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Old 2013-02-18, 9:08am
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kbinkster kbinkster is offline
Join Date: Jun 24, 2005
Location: Spatula City
Posts: 4,196

When you use the red and green valve only (or with the blue just barely cracked open a hair), the Lynx is effectively a 7-jet standard mix surface mix torch just like a Bobcat, a Minor, a Mini CC, etc., and you would run it the same as you would run (or should run) any of those. The difference is that the Lynx has the triple mix feature available to it, where the other torches I mentioned do not.

The triple mix feature expands the range of flame characteristics (size, shape, atmosphere) available. The limited range of a standard surface mix torch is there and can be accessed simply by not using the triple mix. If you want to run a Lynx like you would a Minor, you certainly could just by keeping the blue valve just barely cracked ever-so-slightly or off (more on that follows). It’s that easy. For some applications, that may be what is called for. For other applications, employing the triple mix feature makes the job much easier.

If you want to do stringer work using a pinpoint flame instead of the heat envelop around the torch, use the red and blue valves only, with the green valve oxygen off. This is an example of where having the triple mix feature is very helpful when working with soft glass. When you use the red and blue valve only, you can dial in a needle flame that is not only tight and precise, it has just about no radiant heat to wipe out the detail of the glass next to where you’re using it and you can have your fingers right up next to the flame.

If you would like the widest neutral flame on a Lynx, which is a soft flame with a lot of radiant heat, all you have to do is use the green and red valve with the blue valve just barely cracked open and use the torch as a standard surface mix. If you are running candles 3/8" long or longer, or, if you are changing your flame types quickly and not sitting on one flame type for long (like 10 minutes), you could close the blue valve if you just had to (still, it’s better to be in the habit of having it at least cracked open. If you notice carboning, flick it off and crack open the blue valve or bump up your oxygen just a little).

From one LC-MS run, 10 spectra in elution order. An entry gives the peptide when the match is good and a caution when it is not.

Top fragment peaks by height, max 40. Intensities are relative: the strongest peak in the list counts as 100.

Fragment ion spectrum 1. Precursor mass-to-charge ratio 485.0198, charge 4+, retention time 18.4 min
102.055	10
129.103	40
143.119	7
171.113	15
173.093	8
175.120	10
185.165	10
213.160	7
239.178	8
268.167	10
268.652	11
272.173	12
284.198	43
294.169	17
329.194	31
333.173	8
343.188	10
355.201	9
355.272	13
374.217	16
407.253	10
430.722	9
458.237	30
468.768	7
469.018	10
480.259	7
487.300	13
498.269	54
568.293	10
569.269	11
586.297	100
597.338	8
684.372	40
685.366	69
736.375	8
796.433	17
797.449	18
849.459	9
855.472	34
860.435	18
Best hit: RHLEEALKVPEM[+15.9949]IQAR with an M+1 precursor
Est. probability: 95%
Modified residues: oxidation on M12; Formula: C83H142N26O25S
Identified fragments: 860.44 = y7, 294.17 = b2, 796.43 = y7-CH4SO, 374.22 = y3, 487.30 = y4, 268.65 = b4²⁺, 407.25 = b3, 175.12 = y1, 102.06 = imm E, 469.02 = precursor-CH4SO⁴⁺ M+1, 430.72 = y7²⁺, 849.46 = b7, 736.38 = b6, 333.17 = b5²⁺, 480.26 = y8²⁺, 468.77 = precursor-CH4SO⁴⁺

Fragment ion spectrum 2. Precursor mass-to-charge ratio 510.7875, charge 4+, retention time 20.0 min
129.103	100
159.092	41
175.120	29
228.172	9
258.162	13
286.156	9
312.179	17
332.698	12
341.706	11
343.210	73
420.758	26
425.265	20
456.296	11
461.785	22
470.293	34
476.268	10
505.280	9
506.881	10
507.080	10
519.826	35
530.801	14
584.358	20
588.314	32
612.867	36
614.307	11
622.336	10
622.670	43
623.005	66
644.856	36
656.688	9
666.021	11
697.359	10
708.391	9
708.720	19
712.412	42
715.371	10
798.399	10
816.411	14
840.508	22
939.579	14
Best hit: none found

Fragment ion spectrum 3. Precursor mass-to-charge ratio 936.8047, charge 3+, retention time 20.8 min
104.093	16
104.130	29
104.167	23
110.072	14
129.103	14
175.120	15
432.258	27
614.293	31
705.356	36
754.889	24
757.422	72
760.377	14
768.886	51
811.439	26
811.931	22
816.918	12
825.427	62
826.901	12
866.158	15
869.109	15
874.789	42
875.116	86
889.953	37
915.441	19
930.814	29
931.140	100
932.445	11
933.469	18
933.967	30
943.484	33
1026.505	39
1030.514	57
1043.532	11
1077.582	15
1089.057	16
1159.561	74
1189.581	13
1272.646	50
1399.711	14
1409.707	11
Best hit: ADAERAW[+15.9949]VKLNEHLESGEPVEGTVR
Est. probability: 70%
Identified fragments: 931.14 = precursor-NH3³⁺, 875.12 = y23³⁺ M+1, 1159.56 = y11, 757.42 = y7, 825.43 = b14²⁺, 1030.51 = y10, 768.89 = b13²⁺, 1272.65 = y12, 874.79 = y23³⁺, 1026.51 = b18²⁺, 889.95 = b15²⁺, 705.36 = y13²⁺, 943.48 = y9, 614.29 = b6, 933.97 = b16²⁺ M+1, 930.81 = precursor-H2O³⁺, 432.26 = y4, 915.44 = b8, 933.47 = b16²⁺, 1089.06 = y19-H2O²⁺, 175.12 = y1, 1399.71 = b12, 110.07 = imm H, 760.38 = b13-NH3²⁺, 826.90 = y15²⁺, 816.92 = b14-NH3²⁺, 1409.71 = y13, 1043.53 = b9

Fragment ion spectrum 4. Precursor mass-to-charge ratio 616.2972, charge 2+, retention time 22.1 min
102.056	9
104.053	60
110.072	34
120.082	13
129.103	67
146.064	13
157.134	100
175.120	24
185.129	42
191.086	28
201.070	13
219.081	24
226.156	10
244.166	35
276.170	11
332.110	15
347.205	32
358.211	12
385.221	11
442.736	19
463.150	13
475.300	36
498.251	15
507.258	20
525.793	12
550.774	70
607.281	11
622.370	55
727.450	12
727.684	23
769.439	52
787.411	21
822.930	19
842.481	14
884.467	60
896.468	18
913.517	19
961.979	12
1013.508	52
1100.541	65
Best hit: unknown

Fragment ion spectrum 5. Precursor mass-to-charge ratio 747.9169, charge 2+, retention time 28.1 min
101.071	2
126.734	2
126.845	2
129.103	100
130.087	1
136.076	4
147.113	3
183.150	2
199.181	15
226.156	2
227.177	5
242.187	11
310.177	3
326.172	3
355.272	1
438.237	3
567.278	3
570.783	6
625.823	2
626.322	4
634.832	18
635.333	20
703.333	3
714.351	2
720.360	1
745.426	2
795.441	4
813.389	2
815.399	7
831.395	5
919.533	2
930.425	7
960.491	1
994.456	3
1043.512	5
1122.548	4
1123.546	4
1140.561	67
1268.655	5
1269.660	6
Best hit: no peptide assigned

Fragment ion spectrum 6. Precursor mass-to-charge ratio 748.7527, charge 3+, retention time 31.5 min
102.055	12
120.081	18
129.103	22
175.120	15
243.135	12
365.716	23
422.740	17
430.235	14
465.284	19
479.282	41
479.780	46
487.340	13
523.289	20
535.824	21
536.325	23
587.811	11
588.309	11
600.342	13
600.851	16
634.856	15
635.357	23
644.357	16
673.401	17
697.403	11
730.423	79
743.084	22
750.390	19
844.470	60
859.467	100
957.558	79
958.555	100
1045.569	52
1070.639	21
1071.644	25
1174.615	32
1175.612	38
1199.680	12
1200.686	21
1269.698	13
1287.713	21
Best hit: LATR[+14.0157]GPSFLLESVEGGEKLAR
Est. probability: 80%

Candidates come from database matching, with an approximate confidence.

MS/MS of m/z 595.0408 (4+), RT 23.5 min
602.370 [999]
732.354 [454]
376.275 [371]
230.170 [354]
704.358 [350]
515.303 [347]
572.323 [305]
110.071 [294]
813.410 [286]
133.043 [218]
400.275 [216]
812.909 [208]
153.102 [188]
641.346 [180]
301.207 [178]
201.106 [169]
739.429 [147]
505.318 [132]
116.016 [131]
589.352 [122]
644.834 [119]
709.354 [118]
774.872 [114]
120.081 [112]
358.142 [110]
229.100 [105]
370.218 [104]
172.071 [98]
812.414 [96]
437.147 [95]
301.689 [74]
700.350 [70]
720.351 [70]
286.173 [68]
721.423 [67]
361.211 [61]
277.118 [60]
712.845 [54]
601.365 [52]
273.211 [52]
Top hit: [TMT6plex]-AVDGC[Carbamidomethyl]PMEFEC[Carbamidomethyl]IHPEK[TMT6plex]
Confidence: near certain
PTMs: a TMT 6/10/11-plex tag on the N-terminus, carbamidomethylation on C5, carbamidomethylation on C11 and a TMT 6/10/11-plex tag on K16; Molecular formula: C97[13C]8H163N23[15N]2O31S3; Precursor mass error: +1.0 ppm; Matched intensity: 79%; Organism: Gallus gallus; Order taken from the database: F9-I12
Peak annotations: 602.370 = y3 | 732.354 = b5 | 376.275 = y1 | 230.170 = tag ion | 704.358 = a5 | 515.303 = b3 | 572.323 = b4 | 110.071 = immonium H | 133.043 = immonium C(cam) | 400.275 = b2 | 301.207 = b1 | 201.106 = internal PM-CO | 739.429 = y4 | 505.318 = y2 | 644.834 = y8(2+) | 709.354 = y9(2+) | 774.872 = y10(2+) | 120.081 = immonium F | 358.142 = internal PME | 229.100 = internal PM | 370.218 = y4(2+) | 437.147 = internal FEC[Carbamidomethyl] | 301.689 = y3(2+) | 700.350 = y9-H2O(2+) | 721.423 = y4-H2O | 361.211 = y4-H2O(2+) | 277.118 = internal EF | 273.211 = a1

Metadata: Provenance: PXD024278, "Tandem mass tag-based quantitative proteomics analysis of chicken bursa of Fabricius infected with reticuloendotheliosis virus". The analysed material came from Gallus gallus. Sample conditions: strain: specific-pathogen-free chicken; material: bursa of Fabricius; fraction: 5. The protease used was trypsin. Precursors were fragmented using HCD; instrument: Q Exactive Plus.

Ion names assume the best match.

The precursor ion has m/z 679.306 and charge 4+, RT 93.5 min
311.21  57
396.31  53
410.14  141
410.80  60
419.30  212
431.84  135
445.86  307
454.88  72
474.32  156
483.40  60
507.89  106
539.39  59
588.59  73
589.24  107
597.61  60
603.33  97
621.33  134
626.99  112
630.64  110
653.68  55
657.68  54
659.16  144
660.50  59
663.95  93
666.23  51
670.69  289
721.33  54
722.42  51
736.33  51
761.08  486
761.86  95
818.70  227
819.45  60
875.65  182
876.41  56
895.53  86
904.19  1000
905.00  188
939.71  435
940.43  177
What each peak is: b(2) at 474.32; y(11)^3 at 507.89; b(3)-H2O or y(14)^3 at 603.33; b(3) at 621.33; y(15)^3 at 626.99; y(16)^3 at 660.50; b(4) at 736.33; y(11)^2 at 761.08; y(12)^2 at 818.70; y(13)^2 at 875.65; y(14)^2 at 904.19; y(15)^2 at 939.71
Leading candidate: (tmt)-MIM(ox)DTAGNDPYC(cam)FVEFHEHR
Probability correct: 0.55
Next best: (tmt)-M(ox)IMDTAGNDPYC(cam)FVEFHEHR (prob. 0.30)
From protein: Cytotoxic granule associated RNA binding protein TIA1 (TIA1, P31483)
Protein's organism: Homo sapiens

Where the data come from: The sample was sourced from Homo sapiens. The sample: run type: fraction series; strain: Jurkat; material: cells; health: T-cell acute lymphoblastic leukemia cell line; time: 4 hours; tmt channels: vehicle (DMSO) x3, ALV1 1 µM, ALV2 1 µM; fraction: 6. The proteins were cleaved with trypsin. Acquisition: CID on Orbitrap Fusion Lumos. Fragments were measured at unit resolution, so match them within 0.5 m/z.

A solid neutral flame suitable for working soft glass will generally have candles that are about 1/4" to 3/8" long with yellow/white tips on them that are 1-2mm long. The more fuel you add, or the more oxygen you take away, the longer those tips will be. The more oxygen you add, or the more fuel you take away, the shorter the tips will be. You can tell when a flame is about to go into reduction when the yellow tips of the candles start forming little points (feathering or streaking). Otherwise, they are nice and rounded.

The sweet spot for working soft glass is going to be 3-4 inches from the face of the torch. If you want to work cooler, move out further, turn your flame down, or do both. Just remember that if you run candles that are any shorter than 1/4", you will want to run more oxygen through the torch. The candles should be all blue, with no yellow/white tips. If you don’t run all blue candles for a flame shorter than 1/4”, you could have carbon issues (on any torch).

The injector oxygen does not cool the torch and not using it is not going to cause your torch face to melt.

The reason for having the center valve open, if only the tiniest little bit, is to create some flow of oxygen through the tiny injector tubes so that the ends of those tubes don't become dead spots at the face of the torch. Dead spots load up heat more easily and attract carbon build-up. Occasional carbon is not a problem, as you can flick it off, adjust your flame, and move on. If you let it collect/cake on and bake on, however, it can overheat the ends of the tubes and eventually, you could have some erosion, just like on any torch. I will repeat: baked on carbon and tube erosion can happen on any torch. It's easy to spot any problems on a Lynx long before tube erosion occurs because the injector jets are so small. You will notice the carbon build-up sooner on the small injector tubes of a Lynx (and can take corrective action sooner) than on the larger tubes the standard surface mix torches have.
working glass since 1990 - melting it on a torch since 2002

Last edited by kbinkster; 2013-02-18 at 9:20am.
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